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His Highness Sheikh Mohammed Bin Rashid Al Maktoum in Dubai Directory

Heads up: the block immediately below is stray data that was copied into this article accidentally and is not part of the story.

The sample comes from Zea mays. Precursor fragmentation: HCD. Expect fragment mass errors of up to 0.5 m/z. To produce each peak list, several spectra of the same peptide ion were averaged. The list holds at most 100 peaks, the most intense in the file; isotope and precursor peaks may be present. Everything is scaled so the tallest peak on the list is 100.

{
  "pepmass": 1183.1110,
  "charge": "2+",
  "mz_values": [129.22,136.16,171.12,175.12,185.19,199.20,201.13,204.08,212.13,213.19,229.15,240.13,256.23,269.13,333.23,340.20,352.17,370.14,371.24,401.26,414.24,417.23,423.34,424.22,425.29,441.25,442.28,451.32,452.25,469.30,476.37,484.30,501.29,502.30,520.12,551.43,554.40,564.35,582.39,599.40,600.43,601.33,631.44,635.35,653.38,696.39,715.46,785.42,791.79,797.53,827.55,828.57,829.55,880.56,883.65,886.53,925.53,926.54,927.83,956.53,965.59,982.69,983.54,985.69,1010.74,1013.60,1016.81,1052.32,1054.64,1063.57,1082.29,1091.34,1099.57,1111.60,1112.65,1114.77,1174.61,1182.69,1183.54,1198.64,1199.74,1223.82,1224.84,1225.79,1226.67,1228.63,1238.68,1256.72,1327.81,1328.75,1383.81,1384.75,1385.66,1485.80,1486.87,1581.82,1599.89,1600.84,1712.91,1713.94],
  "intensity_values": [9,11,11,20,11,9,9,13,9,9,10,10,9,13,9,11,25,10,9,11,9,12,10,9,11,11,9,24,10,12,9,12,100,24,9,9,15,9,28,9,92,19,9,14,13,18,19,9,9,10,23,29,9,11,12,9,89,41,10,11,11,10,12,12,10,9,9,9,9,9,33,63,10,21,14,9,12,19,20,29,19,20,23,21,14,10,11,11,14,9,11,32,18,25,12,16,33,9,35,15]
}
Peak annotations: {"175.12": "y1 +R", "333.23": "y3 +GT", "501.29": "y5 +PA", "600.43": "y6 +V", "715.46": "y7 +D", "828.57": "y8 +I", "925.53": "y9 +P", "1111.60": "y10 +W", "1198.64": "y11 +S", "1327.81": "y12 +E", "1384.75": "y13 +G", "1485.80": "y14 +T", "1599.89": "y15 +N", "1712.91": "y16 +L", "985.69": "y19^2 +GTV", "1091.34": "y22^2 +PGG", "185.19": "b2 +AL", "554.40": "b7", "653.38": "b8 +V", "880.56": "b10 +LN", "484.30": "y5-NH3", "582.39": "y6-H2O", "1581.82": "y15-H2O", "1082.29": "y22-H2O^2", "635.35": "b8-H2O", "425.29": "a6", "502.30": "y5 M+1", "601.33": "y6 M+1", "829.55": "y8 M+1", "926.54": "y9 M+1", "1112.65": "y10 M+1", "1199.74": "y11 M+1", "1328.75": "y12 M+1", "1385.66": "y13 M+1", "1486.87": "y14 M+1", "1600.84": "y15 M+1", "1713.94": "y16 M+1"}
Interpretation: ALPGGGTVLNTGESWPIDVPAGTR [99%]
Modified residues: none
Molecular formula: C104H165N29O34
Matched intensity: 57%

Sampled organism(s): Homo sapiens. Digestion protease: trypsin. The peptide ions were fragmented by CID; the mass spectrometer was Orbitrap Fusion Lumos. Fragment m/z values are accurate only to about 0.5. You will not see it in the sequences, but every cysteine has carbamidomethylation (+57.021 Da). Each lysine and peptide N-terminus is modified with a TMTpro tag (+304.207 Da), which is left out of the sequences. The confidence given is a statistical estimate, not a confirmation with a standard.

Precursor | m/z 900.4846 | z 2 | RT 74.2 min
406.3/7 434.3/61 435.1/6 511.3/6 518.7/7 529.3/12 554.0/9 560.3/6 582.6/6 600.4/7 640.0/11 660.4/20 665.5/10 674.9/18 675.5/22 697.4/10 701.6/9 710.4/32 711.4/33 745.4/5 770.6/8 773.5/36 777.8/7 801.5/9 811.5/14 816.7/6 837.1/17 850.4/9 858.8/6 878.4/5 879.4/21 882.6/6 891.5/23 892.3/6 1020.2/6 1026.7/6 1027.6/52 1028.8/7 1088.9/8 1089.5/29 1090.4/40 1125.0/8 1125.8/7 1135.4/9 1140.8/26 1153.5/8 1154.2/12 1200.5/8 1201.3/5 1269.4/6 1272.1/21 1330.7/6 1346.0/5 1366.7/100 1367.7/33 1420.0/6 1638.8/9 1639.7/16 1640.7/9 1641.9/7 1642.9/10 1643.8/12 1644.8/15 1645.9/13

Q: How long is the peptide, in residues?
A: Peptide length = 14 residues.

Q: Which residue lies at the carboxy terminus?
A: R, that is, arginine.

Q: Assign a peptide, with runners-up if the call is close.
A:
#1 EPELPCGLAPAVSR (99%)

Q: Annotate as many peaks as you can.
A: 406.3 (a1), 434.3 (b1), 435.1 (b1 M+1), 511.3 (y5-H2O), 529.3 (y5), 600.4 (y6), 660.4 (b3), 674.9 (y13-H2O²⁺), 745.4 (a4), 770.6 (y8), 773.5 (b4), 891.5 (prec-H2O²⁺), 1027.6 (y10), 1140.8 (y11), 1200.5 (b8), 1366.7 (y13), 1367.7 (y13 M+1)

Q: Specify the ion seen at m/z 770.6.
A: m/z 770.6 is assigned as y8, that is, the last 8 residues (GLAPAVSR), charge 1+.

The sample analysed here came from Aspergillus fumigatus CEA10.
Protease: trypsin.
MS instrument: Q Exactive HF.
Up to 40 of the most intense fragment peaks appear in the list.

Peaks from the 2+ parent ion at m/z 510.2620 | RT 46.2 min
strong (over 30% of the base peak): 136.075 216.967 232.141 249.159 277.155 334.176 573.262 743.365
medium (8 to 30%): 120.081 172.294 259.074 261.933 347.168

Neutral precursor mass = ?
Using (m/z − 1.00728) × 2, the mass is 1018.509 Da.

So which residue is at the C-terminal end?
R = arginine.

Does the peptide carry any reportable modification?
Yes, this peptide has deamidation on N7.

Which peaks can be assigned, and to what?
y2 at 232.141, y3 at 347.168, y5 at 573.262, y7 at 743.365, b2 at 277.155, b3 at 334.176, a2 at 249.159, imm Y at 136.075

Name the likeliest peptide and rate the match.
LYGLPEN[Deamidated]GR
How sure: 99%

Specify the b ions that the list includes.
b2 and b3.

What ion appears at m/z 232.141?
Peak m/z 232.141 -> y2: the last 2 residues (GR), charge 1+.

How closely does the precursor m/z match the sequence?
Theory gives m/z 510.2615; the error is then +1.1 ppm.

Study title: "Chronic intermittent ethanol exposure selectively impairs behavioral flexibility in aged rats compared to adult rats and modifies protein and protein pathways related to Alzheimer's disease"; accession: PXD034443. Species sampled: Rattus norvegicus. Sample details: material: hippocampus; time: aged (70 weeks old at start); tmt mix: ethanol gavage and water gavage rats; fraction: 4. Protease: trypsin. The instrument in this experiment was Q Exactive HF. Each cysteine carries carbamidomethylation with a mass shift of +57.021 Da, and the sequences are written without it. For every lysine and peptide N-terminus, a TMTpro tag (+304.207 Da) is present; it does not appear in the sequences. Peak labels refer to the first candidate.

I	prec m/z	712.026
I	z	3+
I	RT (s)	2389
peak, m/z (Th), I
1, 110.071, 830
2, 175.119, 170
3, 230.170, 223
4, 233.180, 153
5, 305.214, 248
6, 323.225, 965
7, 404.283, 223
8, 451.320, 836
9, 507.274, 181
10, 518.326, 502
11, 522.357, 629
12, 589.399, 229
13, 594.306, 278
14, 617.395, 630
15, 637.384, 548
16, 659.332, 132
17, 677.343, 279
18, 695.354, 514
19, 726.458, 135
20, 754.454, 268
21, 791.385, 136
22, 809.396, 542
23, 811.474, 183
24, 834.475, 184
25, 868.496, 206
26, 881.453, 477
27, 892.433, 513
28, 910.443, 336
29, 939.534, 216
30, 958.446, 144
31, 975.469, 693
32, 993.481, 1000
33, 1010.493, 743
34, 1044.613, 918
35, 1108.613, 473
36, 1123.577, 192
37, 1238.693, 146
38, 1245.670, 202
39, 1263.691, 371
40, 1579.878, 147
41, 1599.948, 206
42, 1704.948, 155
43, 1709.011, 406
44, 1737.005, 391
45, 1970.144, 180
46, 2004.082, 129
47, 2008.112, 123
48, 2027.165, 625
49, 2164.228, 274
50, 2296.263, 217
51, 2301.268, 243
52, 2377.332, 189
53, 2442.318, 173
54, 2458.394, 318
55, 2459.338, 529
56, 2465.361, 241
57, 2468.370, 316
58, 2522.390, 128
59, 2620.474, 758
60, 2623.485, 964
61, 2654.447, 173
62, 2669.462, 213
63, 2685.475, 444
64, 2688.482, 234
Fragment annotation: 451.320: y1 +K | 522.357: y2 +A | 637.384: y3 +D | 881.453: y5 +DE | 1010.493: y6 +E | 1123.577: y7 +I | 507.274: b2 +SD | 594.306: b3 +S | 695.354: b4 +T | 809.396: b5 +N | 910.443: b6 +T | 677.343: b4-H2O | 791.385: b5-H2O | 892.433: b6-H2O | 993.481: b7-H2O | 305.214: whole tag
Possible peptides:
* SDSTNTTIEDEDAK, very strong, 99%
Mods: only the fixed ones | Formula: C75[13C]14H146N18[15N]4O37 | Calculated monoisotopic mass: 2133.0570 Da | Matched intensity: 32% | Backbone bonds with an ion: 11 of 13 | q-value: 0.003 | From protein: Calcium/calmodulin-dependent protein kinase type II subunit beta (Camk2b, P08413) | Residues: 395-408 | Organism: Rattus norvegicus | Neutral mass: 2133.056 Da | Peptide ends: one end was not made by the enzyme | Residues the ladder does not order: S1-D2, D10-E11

The image of oil tankers passing through the Straits of Hormuz, into the Indian Ocean, and so to the rest of the world seems quite modern, dating back only some fifty years or so. It is surprising to realize, then, that it is actually just the latest aspect of a tradition of maritime trade in the region which stretches back some 7,000 years. In fact, the South and Southwest Asian regions, and the Gulf area in particular, have perhaps the richest and longest running seafaring tradition of any world region.1. The Arabian Gulf, or al-Khaleej al-Arabi in Arabic, lies between the Arabian Peninsula and Southwest Asia. It is connected by the Straits of Hormuz to the Arabian Sea, the northwest part of the Indian Ocean. The Gulf is some 615 miles long and has a maximum width of 210 miles, with an area of about 93,000 square miles. It is a shallow body of water, with a maximum depth of 360 feet, and due to hydrological conditions does not develop high waves. Despite high temperatures and humidity, the Gulf rarely sees storms and gale-force winds, and therefore is an easily navigable body of water, unlike its neighbour, the Red Sea. For several millennia these two bodies of water served as primary routes of interaction between the great civilizations of the East and the Mediterranean. Mesopotamia is the area between the Tigris and Euphrates Rivers at the northwest end of the Arabian Gulf. It is likely that in prehistoric times the waters of the Gulf were higher. As they receded, the land was left covered in rich, highly fertile sediment which attracted settlers to the region. This region formed one end of the Fertile Crescent, an area of fertile land stretching from the northern end of the Arabian Gulf in a semi-circle northwest to the Nile River delta. As one writer describes it, the Fertile Crescent was to be for most of historic times a great crucible of cultures, a zone not only of settlement but of transit, through which poured an ebb and flow of people and ideas. In the end this produced a fertile interchange of institutions, language and belief from which stems much of human thought and custom even today.2 The first known urban civilizations arose in Mesopotamia. There is archaeological evidence of urban centres around 5,000 BCE at sites such as Ubaid, Uruk and Kish. In the United Arab Emirates and Oman, archaeological surveys have also revealed settlements as old as 7,000 years. In these settlements, distinctive black pottery from Ubaid has been discovered; indicating that trade throughout the Gulf had been established by that time. It is difficult to know why the Mesopotamians and their neighbours took to the sea to trade. Some suggest that despite its agricultural fertility, Mesopotamia lacked other resources such as metal, wood and stone. If they had been unable to obtain these by trade overland, it may have driven them to sail their boats down the rivers and out into the Gulf in search of other sources. Written records from Sumer dated around 3,000 BCE mention a place called Magan, from where copper was obtained; possibly this was a culture in the southeastern Arabian Peninsula. Later trade records from the Akkadian period, around 2000 BCE, mention Dilmun (perhaps modern Bahrain) as an entrepôt between Mesopotamia, Magan and Meluhha (the Akkadian name for the Indus valley region). Dilmun itself may be a much older civilization, as archaeological evidence from Bahrain suggests that it dates back to the beginning of the 3rd millennium BCE. Thus, there is plenty of archaeological evidence of trade between Mesopotamia, the Gulf and the Indus valley, including findings of special seals from each region, which would have been attached to bundles of trade goods, in the other regions.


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